How the deportation process works

On Behalf of | Oct 30, 2023 | Immigration Law |

The Pew Research Center reported 337,000 deportations in the 2018-2019 fiscal year. Deportation, or removal, is a complex legal process by which an individual must leave a country.

This procedure involves several stages that adhere to a structured legal framework.

Initiation of proceedings

Deportation proceedings begin when immigration authorities identify an individual who is in violation of immigration laws. This could occur due to various reasons, such as visa expiration, criminal activities or illegal entry. Once the authorities identify a potential case, they issue a Notice to Appear to the individual, outlining the charges and the reason for deportation.

Detention or release

The next step in the process hinges on the individual’s custody status. Authorities may detain some people and release others under specific conditions, like the requirement to check in regularly. This decision depends on factors such as flight risk and the seriousness of the immigration violation.

Master calendar hearing

Individuals in deportation proceedings will attend a master calendar hearing before an immigration judge. During this hearing, they have the opportunity to admit or deny the charges against them. If an individual admits to the charges, they may be eligible for voluntary departure or other forms of relief.

Individual hearings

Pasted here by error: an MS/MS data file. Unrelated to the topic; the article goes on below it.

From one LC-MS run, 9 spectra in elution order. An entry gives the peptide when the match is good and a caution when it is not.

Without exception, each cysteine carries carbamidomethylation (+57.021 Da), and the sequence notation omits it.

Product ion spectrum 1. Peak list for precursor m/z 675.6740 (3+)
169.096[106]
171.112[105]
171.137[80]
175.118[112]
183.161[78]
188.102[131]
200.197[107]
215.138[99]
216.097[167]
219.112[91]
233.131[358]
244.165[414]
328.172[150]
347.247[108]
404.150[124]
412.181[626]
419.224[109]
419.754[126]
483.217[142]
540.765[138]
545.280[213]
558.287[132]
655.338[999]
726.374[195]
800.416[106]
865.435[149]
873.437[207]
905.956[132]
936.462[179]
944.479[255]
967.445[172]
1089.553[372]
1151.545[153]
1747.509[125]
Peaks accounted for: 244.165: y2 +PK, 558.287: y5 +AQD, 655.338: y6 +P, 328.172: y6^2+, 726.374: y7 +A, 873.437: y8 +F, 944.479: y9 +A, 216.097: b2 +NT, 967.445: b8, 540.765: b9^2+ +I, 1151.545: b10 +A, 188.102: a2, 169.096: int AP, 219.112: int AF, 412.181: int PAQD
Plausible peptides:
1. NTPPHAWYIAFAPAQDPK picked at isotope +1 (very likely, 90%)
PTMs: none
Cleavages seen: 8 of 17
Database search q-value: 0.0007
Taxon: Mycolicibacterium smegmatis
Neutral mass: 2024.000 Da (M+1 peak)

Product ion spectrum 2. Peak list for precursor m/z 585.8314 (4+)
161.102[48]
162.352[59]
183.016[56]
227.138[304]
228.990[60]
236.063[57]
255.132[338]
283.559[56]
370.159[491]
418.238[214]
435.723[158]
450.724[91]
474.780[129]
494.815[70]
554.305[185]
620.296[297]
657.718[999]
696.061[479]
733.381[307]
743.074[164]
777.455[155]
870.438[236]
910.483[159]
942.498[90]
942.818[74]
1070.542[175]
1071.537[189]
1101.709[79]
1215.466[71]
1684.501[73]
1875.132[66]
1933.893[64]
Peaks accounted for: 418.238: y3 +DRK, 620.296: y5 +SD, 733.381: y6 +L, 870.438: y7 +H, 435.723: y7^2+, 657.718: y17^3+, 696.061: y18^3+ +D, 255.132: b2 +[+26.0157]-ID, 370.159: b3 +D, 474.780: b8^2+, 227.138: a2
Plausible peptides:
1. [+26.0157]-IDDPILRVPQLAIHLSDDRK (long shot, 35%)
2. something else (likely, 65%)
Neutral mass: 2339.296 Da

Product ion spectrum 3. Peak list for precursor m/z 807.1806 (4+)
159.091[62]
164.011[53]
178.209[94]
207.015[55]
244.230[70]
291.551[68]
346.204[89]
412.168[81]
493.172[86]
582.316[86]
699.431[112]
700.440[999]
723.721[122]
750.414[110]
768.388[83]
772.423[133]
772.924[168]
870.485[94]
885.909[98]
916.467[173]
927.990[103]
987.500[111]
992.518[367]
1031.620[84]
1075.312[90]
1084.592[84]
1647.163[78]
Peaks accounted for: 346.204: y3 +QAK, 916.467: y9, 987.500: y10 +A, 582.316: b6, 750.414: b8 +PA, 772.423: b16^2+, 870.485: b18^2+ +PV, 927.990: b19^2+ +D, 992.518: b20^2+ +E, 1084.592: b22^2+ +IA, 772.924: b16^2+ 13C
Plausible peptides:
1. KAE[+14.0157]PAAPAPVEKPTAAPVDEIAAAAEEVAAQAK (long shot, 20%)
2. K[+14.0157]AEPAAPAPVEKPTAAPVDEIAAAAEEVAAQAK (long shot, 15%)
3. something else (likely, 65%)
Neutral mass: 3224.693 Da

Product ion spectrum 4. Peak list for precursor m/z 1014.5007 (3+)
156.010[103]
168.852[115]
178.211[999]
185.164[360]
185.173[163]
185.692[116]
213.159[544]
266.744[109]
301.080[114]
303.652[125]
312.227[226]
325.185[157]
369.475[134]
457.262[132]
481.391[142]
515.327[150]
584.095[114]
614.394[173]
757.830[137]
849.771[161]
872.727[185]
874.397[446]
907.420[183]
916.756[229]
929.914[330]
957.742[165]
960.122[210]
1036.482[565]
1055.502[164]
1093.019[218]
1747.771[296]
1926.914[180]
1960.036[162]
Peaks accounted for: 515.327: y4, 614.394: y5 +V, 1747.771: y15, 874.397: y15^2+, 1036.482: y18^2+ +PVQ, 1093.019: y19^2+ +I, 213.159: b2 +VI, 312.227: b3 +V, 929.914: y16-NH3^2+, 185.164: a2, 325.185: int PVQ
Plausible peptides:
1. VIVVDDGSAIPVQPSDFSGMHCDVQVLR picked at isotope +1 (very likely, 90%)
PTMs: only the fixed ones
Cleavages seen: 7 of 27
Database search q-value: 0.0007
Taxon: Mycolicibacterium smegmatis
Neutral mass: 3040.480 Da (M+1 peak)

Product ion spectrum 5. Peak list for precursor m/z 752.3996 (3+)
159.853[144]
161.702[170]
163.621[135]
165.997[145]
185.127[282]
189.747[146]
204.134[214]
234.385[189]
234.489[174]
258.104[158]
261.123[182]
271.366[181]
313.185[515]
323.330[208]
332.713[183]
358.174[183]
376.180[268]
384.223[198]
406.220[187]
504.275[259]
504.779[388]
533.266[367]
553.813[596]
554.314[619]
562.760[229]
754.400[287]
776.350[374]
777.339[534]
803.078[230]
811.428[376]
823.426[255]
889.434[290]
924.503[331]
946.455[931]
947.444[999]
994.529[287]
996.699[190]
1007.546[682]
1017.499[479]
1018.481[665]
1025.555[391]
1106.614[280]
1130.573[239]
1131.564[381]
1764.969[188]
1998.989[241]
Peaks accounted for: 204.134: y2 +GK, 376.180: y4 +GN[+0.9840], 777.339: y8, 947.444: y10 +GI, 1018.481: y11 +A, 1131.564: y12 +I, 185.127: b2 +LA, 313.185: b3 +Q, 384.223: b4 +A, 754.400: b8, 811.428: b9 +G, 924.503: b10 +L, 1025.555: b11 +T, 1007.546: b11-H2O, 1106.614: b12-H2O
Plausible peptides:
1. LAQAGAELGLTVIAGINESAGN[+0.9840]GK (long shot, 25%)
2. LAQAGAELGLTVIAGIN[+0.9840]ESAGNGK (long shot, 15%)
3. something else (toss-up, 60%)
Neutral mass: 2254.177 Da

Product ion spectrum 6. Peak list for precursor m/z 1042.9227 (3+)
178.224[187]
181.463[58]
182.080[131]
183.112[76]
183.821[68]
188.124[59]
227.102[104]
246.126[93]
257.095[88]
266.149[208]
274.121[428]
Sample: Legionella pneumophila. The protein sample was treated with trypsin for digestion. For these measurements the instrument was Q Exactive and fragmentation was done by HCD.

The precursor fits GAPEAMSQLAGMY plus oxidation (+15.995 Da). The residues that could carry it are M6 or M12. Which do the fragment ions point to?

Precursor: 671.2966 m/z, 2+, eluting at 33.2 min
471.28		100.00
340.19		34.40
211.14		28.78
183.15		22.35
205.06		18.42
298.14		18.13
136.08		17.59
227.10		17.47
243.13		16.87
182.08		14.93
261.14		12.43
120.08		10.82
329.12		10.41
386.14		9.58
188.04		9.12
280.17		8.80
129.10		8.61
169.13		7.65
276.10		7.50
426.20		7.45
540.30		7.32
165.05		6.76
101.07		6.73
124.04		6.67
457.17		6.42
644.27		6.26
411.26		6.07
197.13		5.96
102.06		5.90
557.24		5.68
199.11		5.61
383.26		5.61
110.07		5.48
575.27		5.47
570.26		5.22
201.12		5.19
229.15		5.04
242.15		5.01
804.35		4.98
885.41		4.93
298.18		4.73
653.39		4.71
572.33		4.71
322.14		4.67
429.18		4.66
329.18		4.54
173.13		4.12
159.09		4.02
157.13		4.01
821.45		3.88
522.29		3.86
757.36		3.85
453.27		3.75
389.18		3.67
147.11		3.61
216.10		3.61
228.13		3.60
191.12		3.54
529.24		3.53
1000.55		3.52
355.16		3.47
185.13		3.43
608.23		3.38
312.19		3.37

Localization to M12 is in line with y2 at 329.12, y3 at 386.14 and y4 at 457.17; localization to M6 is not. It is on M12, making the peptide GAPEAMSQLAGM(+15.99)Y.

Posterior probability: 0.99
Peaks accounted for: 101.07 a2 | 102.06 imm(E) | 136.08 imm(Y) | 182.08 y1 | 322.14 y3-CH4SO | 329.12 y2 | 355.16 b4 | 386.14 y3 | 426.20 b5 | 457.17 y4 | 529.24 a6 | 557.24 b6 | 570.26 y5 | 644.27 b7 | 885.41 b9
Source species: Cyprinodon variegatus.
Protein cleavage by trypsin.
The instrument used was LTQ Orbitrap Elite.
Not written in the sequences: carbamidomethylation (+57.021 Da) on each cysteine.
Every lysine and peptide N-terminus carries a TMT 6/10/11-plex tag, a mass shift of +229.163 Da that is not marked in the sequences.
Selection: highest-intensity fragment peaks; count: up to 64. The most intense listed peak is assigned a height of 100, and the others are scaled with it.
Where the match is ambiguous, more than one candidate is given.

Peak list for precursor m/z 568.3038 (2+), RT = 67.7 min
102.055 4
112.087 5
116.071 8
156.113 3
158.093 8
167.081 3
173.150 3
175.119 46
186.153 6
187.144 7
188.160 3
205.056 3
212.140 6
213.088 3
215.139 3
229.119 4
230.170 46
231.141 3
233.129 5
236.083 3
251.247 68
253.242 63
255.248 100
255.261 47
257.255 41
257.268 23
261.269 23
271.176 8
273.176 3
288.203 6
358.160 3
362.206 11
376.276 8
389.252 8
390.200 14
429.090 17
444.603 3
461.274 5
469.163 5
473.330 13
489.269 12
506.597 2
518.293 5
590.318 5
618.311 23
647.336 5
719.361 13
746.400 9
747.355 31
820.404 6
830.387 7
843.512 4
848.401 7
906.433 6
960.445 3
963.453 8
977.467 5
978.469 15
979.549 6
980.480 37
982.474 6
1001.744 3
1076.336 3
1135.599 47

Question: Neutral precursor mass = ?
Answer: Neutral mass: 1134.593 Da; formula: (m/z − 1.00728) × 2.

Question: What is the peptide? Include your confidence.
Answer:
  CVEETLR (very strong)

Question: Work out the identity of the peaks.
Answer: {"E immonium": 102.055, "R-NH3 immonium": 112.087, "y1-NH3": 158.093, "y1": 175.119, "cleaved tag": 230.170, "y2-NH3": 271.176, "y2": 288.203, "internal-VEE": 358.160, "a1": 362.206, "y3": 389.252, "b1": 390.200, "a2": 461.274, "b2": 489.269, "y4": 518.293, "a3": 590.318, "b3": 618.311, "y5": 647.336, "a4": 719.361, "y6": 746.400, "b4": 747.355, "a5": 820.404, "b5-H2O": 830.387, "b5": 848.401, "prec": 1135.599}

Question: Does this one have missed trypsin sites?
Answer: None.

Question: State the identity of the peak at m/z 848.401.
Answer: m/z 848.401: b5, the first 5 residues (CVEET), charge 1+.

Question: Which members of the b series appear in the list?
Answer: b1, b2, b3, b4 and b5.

If an individual denies the charges, their case proceeds to an individual hearing. At this point, they have the opportunity to present evidence, witnesses and legal arguments to challenge their deportation. The immigration judge will render a decision based on the presented evidence.

Appeal process

After the immigration judge’s decision, there is an avenue for appeal if the individual disagrees with the judgment. They can appeal to the Board of Immigration Appeals, which will review the case and render a final decision.

Removal order

If the decision favors deportation, the immigration authorities issue a removal order. In some cases, individuals may have the option of voluntary departure, allowing them to leave the country voluntarily within a specified timeframe. If they comply with this order, they may face fewer legal consequences in the future.

If an individual fails to leave voluntarily or comply with the removal order, the immigration authorities may take enforcement action to physically remove them from the country. This can involve detention and coordination with law enforcement agencies.

Understanding the process of deportation is important. While each case is unique, having knowledge of the steps involved can help individuals and their families navigate this challenging process effectively.